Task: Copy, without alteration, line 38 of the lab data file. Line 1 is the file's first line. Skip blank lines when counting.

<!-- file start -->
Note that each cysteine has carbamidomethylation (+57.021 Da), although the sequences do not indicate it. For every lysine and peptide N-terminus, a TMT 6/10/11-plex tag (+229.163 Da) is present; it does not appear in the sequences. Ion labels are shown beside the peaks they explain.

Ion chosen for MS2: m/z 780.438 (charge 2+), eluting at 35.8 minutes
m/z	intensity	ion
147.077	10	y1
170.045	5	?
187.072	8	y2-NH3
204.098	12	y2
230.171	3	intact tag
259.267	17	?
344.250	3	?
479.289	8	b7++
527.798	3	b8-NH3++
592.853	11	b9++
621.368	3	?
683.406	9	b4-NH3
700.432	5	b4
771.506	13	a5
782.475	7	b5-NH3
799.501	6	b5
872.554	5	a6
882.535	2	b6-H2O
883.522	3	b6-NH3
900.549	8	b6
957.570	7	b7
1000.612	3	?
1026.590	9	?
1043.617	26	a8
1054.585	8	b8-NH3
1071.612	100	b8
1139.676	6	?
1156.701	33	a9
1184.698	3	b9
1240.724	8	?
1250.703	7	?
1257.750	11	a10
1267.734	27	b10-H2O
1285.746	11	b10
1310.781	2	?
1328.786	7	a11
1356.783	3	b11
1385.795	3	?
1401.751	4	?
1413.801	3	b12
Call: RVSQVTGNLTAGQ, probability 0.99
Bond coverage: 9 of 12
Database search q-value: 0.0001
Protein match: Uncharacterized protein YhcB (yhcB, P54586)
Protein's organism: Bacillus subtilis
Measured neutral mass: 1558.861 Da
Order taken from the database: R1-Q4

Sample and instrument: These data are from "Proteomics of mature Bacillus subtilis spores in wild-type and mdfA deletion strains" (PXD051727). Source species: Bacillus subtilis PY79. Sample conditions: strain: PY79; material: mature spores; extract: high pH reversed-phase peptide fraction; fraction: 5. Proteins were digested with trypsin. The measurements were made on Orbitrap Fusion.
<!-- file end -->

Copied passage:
1310.781	2	?